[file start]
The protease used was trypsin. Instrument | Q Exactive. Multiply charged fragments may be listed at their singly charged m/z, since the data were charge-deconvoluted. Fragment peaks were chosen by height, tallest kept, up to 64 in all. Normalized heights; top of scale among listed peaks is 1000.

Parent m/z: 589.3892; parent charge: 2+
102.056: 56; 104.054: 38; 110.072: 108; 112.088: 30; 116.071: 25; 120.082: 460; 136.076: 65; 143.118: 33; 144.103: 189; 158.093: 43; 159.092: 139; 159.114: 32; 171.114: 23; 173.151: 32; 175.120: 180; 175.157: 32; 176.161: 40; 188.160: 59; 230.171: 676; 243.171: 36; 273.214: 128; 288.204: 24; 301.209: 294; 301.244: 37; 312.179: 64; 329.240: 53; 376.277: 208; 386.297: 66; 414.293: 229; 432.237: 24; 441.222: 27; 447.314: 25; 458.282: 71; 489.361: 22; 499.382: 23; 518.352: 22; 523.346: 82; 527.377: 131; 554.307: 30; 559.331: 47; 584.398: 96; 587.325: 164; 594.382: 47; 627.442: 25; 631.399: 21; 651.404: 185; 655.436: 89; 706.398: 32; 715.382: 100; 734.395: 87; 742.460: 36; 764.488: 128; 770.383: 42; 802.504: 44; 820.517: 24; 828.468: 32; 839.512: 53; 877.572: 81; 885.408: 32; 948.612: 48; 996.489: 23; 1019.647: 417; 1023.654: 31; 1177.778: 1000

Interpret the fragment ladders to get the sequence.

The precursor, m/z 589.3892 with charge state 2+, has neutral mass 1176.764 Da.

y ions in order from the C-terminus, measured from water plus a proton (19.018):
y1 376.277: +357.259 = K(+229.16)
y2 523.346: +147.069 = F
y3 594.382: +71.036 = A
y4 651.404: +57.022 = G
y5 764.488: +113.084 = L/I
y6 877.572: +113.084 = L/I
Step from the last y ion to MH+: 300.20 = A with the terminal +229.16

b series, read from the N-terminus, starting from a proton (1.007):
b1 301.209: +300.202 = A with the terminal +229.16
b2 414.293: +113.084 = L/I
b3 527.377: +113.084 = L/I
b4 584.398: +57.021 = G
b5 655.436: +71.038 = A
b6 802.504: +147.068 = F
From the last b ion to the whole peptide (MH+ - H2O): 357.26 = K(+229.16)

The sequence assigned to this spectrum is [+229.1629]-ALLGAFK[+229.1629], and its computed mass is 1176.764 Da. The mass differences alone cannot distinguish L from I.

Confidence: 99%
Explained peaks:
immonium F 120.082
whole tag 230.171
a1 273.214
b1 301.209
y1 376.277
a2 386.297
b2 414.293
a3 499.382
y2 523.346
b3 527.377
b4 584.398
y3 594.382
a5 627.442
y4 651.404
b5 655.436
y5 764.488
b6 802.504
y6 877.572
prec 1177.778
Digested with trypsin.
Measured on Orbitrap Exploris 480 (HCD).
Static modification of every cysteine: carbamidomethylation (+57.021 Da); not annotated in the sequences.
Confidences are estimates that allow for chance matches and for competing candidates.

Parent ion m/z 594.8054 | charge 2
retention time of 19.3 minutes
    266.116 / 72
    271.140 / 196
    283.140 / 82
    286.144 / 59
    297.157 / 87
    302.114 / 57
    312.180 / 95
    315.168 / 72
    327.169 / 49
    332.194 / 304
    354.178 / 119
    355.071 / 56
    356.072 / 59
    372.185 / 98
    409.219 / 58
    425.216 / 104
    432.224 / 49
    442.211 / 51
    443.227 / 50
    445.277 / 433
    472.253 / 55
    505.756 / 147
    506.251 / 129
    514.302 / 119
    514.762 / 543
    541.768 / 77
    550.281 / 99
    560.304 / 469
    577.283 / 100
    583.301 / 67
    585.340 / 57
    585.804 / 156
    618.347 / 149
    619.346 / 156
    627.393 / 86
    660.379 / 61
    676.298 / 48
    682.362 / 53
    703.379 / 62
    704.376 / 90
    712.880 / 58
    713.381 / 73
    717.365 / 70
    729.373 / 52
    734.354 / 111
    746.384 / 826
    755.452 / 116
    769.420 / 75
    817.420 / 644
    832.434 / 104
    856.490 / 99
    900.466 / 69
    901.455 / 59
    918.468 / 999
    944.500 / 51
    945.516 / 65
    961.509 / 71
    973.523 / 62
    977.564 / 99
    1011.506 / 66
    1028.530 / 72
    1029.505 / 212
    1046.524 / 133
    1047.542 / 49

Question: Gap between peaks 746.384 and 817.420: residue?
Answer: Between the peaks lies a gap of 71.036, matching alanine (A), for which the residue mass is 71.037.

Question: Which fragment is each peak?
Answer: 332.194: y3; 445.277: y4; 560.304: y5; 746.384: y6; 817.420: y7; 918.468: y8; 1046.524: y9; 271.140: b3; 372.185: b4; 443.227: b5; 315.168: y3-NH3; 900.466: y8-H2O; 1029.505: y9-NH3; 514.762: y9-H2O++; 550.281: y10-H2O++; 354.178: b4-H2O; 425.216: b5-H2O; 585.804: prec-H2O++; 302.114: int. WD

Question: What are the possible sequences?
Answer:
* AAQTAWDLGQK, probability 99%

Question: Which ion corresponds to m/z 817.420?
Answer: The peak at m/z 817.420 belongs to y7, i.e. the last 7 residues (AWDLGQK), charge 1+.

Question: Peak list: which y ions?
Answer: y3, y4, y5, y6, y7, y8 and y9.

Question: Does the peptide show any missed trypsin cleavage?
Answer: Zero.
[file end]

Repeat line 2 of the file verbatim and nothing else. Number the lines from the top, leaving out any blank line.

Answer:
Parent m/z: 589.3892; parent charge: 2+